Campaign learns how Main Street entrepreneur is keeping American dream alive

By Ann Knef | Oct 23, 2008

Judy Knapp (left) shows state representative candidate Dwight Kay and NFIB state director Kim Maisch some of her wares.

She's no Joe the Plumber, but this Edwardsville business woman is keeping the American dream alive with a little money and a lot of imagination.

Judy Knapp, owner of "The August Garden" at 118 N. Main St. is adapting to times when people aren't spending as much money as they were before the economy began to sour.

A florist since the 1980s, Knapp transformed her gift shop business into a socially conscious purveyor of "charming" and "romantic" vintage decor.

Knapp, who describes herself as a good steward and a Republican, also is selling recycled clothing from the 1940s in a line called EPAA – Environmentally Protected Apparel and Accessories for the environmentally conscious consumer.

She still peddles in fresh flowers, but since the recent stock market plunge those aren't selling as well unless "a man really screws up," she said.

Knapp said she changed her business model out of necessity because the floral industry has changed. "Everybody is selling fresh flowers," she said.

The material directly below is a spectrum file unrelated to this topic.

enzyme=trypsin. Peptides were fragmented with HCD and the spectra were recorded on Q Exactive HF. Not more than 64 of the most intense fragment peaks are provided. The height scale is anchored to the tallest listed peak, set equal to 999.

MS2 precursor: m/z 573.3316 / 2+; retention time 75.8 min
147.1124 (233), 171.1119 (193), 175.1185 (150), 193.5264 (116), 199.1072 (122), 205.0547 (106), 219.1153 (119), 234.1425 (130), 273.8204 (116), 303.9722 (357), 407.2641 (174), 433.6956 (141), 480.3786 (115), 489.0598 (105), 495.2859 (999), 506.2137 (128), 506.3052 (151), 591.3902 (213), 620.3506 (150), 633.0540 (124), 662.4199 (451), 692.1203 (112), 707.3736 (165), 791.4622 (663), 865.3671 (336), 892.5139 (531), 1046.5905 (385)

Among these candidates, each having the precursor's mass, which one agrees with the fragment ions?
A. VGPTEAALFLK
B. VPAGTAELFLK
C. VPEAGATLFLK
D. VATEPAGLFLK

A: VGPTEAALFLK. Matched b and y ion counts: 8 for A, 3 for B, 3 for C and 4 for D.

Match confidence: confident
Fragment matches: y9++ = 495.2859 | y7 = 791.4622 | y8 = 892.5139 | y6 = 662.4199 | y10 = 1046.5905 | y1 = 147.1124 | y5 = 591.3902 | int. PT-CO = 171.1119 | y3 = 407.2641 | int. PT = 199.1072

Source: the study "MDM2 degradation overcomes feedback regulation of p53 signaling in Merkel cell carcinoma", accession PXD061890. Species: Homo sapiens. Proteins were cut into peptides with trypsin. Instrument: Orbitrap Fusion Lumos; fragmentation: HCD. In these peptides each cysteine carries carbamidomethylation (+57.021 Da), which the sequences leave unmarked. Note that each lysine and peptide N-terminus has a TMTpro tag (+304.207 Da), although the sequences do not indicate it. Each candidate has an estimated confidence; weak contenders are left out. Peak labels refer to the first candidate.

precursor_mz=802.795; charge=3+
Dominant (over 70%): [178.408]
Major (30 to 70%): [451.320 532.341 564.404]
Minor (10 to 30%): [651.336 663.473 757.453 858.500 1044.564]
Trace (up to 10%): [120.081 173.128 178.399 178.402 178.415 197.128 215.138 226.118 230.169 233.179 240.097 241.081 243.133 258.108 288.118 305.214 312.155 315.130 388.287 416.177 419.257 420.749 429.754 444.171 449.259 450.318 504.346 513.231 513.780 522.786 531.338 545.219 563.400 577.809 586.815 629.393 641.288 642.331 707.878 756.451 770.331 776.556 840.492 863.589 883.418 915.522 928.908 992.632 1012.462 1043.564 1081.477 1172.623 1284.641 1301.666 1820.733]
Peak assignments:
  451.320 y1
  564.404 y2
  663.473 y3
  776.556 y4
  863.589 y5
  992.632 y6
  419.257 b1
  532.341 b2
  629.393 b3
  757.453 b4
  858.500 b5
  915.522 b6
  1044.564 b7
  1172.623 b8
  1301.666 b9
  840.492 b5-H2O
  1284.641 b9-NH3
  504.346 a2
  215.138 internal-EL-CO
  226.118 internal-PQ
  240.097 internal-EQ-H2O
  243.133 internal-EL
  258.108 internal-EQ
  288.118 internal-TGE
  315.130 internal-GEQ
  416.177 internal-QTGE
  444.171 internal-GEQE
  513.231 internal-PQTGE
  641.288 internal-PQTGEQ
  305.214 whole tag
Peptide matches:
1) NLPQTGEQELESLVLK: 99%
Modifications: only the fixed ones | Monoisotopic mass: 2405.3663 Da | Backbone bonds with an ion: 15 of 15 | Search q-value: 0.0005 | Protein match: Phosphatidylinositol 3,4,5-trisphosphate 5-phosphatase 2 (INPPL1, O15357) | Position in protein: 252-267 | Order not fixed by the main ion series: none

She says she believes her inventory with "laugh lines" and "character" will stand out in a "throwaway" world.

"I've gone to markets and showrooms where they show the same things over and over," she said. "There are warehouses full of this stuff in China."

"That's not me," she said.

Knapp's business was one of several visited on a rainy Thursday by Illinois Chamber of Commerce President Doug Whitley and National Federation of Independent Business state director Kim Maisch.

Stumping for Republican candidate for state representative, Dwight Kay of Glen Carbon, Whitley said the folks he talked to on Main Street said they felt "lost and unappreciated" by the "powers that be" in Springfield.

He said Kay, who is seeking to unseat incumbent Democrat Rep. Jay Hoffman, is the right person for the job because he's a "job creator."

Kay is vice president of Cassens Corp. in Edwardsville.

"Dwight has the employer's perspective," Whitley said. "He knows what it's like to win customers. He knows what it's like to lose customers. He knows what it's like to make payroll."

Whitley said some of the business people he talked to, including Knapp, feel that downstate Illinois has been neglected, that there is an "anti-business" theme in Springfield and that there's "not an Illinois outside of Chicago."

"We need to get Illinois back on the right track," Whitley said.

Maisch said the business people she talked to on Main Street said Hoffman never walked to their doors.

"Entrenched politicians forget," Maisch said.

She said her organization supports Kay because he will oppose tax increases on small and large businesses such as the $7.5 billion gross receipts tax proposed by Democratic Gov. Rod Blagojevich.

"Dwight would bring fresh perspective to Springfield," she said.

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